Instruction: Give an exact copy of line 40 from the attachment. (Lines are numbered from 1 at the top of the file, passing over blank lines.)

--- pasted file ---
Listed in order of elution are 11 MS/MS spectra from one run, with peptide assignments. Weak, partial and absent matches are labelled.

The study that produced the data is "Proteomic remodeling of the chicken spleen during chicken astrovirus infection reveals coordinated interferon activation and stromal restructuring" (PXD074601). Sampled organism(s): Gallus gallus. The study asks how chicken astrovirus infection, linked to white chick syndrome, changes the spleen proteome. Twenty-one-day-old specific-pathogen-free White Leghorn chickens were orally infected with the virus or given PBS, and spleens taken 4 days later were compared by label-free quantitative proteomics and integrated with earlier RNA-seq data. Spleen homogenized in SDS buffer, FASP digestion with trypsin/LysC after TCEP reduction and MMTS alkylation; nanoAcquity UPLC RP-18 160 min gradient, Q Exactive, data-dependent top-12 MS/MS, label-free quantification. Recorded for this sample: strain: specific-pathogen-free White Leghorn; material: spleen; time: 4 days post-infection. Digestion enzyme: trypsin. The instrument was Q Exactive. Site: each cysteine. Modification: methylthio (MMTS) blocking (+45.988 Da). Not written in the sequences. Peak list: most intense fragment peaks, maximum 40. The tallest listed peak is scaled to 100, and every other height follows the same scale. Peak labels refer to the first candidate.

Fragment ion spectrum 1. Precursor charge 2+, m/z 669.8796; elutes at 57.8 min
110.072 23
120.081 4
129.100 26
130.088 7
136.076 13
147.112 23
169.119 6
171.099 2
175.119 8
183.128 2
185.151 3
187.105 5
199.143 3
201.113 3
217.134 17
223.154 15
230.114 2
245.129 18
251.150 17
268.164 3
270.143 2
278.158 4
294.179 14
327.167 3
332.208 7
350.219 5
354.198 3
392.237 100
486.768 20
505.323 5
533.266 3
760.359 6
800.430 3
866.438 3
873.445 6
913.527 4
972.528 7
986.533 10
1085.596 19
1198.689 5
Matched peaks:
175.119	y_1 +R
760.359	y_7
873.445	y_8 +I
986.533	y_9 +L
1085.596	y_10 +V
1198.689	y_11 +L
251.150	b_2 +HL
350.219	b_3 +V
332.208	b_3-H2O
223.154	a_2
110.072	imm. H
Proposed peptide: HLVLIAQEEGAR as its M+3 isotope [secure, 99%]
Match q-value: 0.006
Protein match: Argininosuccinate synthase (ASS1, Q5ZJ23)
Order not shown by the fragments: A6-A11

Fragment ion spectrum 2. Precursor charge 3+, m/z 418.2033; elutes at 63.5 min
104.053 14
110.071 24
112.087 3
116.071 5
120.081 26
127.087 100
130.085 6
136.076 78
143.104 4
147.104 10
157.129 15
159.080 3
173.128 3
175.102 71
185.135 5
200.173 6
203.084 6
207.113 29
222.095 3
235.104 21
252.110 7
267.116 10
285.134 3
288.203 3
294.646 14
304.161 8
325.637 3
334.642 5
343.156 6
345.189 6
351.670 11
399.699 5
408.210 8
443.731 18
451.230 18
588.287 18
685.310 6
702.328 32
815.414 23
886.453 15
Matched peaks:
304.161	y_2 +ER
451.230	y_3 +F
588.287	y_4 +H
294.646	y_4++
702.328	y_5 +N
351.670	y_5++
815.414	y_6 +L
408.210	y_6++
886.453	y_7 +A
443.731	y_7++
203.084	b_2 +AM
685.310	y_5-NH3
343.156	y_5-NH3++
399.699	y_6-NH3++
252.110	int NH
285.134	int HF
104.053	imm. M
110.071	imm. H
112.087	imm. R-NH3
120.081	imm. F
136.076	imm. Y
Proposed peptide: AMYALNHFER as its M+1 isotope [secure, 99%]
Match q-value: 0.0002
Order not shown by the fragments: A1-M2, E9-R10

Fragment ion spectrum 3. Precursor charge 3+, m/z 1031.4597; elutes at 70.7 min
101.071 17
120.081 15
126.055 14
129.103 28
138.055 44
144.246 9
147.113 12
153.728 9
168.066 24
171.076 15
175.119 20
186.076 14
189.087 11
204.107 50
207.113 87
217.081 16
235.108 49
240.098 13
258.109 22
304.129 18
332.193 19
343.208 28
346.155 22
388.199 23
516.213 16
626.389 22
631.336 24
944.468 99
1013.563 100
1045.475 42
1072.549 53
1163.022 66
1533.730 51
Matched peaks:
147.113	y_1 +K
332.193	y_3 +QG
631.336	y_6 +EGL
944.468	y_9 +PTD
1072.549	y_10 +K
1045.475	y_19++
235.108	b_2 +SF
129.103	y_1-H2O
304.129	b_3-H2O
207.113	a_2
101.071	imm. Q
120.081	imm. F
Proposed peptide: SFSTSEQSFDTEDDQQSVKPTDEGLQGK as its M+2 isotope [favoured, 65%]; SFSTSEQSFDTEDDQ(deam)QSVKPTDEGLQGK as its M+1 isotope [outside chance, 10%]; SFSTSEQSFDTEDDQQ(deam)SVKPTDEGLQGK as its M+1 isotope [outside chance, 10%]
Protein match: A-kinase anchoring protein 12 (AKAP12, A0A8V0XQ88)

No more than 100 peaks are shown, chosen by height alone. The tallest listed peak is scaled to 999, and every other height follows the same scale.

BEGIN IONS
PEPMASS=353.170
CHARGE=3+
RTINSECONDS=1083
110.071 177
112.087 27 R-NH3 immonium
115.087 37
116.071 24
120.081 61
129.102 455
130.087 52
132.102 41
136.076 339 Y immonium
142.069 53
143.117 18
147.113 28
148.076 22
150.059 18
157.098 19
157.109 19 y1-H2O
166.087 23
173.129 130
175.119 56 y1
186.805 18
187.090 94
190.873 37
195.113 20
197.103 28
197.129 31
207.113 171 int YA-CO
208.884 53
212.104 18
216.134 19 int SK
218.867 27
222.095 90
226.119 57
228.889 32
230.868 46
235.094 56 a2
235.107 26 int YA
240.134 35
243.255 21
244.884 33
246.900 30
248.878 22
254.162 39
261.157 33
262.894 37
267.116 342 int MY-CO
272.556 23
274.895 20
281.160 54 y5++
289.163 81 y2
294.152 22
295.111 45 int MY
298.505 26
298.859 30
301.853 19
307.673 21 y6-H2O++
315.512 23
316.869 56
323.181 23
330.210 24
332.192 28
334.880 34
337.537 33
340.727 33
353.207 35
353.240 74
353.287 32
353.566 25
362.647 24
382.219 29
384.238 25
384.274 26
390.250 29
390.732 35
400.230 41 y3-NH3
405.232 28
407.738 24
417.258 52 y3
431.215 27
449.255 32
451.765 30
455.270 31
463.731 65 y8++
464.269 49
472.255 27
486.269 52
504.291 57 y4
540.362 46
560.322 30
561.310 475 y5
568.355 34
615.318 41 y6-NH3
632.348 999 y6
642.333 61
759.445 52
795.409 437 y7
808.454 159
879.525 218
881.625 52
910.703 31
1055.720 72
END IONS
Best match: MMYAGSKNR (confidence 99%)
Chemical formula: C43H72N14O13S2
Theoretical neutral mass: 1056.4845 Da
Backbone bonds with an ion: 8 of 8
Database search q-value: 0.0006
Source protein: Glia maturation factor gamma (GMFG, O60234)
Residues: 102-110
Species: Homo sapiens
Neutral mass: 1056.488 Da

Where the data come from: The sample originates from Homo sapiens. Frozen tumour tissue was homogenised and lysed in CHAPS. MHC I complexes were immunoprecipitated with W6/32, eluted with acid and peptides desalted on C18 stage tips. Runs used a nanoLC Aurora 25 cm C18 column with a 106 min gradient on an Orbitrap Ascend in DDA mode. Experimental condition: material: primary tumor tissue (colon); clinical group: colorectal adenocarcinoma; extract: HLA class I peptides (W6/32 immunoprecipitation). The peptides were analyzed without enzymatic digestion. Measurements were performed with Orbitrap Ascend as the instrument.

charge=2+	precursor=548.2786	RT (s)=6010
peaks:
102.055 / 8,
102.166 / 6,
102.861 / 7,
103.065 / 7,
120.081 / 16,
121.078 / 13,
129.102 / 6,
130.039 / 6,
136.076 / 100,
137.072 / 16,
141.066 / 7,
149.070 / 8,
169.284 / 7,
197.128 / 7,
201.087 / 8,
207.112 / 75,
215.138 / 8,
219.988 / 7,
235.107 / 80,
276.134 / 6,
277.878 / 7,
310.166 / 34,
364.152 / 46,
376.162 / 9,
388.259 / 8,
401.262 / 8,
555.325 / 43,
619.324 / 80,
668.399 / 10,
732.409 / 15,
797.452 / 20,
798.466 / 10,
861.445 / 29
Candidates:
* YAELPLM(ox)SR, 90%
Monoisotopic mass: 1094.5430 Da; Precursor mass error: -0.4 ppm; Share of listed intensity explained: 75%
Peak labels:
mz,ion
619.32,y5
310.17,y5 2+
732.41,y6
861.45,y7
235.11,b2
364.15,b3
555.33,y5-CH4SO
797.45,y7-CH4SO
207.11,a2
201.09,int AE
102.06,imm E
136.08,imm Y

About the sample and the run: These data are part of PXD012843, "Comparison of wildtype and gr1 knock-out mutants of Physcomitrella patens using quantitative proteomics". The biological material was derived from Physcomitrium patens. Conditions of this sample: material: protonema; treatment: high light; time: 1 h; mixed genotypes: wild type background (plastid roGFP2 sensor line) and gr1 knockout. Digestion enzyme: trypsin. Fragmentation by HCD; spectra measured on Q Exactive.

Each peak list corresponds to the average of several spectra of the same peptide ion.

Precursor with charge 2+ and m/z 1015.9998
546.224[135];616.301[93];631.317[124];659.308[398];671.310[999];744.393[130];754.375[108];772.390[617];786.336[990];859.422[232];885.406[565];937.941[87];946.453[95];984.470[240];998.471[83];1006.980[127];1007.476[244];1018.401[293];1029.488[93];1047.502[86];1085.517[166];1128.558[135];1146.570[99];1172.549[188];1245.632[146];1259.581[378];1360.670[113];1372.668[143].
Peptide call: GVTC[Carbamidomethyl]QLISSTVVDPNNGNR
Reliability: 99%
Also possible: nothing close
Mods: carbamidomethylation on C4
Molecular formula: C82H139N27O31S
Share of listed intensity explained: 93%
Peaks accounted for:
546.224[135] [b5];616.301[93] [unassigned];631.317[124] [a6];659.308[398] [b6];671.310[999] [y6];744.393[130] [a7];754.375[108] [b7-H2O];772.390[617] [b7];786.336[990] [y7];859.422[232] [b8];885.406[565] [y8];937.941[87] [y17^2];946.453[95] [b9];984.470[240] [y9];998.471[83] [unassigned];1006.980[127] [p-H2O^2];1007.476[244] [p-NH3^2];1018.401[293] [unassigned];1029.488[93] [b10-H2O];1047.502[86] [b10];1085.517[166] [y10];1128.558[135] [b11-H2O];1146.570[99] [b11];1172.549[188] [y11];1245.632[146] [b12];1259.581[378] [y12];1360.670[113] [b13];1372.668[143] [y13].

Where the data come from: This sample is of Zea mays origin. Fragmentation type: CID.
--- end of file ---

972.528 7